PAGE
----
14ymedio, Yoani Sanchez, Generation Y, 18 December 2019 — Masks, disguises, deceitfulness… in a society where many fear to speak and behave freely, opportunism has become a technique of self-preservation, in a real strategy for social, professional and political survival. Thirty-two years ago, the journalist Reinaldo Escobar, then a columnist for the newspaper Juventud Rebelde (Rebel Youth), wrote a piece that is still painfully current. His article, under the title It Is Opportune To Talk About Opportunism, detailed the harmfulness of this practice and how widespread it is in Cuban society.
Escobar defined three stages through which the opportunist passes. A first of gestation, in which they must gain the confidence of their superiors and, to achieve this, will have to perform numerous acts that show themselves to be individuals faithful to the cause, a disciplined militant and docile defender of the official line. These, we know them well. They are in our neighborhoods betraying a neighbor because he bought a sack of cement on the black market, watching what others carry inside their bags after going to the market and applauding with enthusiasm at meetings and official events; or screaming until it seems that the veins in their neck are bursting at a repudiation rally against a dissident
The second stage of the opportunist occurs when they begin to reap the fruits of their servile behavior, when they are given a position or a responsibility from which they will show an absolute flattery to their bosses. Now they will become that which Cuban popular speech knows, pure and simple, as a “guatacón”* or a “chicharrón”* of their superiors. At that moment, the opportunist becomes more dangerous, because in order to gain points and obtain recognition from a hierarchy they will be able to show the greatest displays of intolerance, the most elevated excesses of gagging critics and the lowest actions of blows, denunciations and betrayals.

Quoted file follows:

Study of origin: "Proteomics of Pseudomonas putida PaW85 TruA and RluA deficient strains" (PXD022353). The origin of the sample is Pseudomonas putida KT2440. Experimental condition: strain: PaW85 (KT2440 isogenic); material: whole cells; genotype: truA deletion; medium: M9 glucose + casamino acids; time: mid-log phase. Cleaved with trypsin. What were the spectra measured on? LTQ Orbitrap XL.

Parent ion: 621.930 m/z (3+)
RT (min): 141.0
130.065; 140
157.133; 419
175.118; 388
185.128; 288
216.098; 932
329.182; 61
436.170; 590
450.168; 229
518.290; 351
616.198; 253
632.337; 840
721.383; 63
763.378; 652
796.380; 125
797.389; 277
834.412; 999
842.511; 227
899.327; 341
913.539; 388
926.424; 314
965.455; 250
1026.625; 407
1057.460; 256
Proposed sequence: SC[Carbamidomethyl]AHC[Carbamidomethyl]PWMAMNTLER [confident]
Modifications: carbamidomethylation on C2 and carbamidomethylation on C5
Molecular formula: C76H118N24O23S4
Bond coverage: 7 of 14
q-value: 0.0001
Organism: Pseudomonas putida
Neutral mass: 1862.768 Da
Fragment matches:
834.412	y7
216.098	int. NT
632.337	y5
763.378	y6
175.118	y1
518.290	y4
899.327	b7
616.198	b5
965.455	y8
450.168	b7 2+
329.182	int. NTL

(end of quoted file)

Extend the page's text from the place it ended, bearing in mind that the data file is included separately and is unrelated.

Once that step has been passed, the opportunist begins to reap the results and the prizes of so many genuflections, of saying “yes” and of so much applause. When they are appointed to a post with power, in which they have subordinates to command and prerogatives to enjoy, they arrive at a position they will try to preserve at all costs. It does not matter how much their words betray double standards or nonsense, they will laud sacrifice on the one hand, while living in abundant comfort. They are easily recognized because they call their employees to austerity while their house is full of imported goods and appliances from their numerous trips.
The problem is that after so many years pretending, shutting up and making others shut up, the opportunist’s mask ends up replacing their own face. If there was ever any reformist, critic or questioner within it, too many decades of simulations will have quenched that spirit. But is opportunism an evil that is only found among officials, administrators, ministers, partisan leaders or senior officials in Cuba? Not at all, it is a scourge that extends far beyond that.